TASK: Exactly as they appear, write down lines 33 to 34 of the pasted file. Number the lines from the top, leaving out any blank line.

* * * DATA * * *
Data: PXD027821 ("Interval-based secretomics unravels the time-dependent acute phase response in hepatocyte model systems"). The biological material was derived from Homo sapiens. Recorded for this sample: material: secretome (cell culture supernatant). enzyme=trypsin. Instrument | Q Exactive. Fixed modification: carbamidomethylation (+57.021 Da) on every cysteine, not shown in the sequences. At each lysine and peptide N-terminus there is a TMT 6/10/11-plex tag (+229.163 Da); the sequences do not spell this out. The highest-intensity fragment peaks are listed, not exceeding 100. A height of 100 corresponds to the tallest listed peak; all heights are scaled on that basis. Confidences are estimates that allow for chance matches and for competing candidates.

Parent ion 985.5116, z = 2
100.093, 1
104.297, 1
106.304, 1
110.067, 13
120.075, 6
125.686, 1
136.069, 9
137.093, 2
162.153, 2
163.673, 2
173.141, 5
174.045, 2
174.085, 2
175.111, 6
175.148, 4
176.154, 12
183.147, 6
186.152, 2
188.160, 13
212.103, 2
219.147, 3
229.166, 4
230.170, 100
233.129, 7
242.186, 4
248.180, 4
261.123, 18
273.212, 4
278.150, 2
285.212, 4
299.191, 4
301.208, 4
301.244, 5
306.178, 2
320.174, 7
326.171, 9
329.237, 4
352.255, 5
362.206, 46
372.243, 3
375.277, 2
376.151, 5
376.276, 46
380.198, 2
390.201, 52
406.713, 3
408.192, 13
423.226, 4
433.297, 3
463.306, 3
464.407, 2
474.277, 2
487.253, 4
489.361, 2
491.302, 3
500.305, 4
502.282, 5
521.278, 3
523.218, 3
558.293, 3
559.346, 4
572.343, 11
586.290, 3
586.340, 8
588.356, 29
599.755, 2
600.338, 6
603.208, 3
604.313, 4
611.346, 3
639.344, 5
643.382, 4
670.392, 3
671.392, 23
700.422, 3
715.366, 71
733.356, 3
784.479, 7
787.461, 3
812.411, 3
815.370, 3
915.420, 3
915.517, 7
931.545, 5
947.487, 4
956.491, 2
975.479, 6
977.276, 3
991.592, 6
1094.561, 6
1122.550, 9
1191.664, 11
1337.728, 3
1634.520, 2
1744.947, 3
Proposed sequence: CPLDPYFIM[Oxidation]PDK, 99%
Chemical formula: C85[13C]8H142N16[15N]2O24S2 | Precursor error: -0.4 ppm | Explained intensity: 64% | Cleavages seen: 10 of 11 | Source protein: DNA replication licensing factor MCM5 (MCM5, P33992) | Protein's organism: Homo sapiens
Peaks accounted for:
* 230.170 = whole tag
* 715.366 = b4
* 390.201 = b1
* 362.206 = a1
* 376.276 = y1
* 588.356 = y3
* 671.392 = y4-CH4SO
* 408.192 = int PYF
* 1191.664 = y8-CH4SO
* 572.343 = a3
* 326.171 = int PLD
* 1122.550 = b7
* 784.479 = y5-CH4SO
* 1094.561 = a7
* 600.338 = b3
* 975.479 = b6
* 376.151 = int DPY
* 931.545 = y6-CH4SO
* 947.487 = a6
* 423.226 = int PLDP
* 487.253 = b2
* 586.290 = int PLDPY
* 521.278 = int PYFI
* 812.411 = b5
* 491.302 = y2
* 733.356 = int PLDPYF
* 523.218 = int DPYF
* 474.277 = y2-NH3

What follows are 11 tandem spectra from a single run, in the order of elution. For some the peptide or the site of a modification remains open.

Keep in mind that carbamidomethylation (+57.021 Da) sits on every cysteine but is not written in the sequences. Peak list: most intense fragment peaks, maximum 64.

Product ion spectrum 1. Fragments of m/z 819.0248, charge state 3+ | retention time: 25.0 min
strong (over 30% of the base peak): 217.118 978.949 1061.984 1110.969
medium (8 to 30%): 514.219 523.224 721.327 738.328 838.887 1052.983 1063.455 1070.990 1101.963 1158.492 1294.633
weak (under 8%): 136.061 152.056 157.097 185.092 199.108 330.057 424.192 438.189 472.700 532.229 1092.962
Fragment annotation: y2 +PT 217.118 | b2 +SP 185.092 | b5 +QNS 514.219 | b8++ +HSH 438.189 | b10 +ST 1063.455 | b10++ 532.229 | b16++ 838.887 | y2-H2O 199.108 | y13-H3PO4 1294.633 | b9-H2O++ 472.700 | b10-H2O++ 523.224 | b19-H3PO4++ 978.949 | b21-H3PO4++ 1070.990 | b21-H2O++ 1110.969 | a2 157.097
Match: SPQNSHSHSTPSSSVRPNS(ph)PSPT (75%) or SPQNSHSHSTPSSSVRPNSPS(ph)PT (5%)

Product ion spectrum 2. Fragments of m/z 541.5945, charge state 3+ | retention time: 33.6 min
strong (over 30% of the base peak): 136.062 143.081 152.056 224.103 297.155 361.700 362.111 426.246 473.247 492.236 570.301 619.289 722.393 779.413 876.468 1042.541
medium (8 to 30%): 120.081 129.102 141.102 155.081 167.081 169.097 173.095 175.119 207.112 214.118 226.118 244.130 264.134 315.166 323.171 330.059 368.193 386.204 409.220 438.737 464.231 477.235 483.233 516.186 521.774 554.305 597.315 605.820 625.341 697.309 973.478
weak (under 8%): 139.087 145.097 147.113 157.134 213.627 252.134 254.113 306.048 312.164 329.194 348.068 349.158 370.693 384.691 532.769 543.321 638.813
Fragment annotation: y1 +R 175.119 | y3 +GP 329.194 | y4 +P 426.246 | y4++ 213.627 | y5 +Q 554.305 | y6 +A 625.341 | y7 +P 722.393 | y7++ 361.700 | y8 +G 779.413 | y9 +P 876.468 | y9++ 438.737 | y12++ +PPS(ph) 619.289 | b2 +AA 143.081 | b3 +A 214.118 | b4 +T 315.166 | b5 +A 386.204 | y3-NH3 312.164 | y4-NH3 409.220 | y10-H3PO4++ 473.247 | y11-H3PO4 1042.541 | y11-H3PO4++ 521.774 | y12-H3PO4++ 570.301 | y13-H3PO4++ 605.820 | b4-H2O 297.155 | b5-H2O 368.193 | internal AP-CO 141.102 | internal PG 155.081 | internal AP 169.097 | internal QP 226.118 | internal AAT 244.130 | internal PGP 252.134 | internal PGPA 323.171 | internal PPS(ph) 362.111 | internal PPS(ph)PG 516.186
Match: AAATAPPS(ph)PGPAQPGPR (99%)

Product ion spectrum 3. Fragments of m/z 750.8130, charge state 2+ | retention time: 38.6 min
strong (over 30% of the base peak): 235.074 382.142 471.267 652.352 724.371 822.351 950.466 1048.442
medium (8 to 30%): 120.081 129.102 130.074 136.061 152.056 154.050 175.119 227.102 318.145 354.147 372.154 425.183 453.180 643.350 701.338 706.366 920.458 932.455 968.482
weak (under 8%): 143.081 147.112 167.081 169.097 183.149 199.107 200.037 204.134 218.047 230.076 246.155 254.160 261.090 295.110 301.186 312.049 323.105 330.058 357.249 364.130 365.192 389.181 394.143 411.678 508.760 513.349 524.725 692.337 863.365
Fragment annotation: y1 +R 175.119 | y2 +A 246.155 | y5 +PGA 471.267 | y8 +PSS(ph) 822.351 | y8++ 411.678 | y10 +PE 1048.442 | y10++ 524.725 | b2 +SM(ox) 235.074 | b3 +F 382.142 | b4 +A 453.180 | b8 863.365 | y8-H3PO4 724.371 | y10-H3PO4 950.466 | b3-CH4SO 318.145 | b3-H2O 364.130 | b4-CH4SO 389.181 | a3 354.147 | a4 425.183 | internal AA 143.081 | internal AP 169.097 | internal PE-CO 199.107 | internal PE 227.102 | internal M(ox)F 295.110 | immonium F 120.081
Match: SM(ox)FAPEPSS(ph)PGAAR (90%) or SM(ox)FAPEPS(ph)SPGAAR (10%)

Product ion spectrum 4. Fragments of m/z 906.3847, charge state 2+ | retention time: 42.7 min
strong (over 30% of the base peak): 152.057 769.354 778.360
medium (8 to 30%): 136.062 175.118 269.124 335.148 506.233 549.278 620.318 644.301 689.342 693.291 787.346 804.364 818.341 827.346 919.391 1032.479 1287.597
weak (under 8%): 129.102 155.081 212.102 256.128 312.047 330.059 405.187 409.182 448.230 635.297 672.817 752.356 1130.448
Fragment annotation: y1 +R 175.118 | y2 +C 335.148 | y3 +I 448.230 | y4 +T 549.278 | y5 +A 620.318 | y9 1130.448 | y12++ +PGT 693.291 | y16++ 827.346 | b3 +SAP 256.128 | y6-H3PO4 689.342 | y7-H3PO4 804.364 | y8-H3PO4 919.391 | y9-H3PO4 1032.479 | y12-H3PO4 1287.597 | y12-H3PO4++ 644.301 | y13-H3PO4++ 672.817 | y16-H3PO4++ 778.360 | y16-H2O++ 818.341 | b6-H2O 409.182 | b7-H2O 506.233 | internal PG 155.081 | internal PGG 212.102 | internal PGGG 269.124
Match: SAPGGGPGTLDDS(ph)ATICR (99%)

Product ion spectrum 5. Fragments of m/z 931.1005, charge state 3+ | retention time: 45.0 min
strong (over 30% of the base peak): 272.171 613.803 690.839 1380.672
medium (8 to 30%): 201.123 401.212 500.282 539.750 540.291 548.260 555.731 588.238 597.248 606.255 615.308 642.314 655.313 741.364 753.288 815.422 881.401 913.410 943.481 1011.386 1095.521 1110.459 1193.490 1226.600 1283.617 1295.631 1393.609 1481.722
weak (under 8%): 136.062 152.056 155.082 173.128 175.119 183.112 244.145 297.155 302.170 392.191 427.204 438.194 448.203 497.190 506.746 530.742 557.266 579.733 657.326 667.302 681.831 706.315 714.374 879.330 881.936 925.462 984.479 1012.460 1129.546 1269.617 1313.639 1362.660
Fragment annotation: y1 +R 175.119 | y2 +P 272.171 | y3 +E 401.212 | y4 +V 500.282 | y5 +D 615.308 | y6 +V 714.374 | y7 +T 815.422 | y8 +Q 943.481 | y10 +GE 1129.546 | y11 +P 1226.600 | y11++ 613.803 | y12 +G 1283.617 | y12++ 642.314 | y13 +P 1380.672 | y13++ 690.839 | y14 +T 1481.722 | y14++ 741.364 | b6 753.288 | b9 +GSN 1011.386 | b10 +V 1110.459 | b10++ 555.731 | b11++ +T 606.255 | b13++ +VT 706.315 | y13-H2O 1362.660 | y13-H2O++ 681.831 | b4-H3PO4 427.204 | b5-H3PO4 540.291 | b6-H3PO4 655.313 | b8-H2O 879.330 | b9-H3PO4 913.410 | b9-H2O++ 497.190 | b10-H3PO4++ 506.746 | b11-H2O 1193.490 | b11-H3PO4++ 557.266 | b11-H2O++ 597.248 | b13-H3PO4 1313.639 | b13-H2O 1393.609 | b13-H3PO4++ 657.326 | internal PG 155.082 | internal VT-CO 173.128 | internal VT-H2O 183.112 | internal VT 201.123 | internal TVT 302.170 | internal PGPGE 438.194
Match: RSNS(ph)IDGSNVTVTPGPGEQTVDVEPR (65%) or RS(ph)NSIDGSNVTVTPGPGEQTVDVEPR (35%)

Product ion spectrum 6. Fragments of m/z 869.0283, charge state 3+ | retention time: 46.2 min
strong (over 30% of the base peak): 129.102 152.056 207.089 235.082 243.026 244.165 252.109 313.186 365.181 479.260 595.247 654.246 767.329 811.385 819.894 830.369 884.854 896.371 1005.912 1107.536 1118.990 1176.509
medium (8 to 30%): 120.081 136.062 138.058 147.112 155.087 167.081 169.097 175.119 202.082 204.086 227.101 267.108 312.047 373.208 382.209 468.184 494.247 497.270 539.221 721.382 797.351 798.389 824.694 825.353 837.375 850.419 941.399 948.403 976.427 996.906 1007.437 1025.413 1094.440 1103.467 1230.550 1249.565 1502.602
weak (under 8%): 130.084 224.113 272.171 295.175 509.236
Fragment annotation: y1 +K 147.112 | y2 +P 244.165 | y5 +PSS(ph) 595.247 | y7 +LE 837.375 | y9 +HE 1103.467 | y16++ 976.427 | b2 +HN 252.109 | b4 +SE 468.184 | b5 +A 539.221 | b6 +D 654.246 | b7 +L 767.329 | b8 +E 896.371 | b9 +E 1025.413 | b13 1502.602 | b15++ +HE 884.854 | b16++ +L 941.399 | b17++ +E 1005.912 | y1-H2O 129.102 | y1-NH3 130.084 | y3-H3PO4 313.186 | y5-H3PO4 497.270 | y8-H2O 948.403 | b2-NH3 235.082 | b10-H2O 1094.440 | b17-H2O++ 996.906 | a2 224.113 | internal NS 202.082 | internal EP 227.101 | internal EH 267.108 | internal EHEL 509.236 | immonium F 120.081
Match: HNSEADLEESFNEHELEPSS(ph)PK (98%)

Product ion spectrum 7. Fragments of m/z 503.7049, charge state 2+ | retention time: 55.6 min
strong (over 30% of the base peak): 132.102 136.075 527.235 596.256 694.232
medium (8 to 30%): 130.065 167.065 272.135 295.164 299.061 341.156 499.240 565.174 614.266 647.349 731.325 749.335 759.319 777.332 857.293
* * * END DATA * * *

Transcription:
299.191, 4
301.208, 4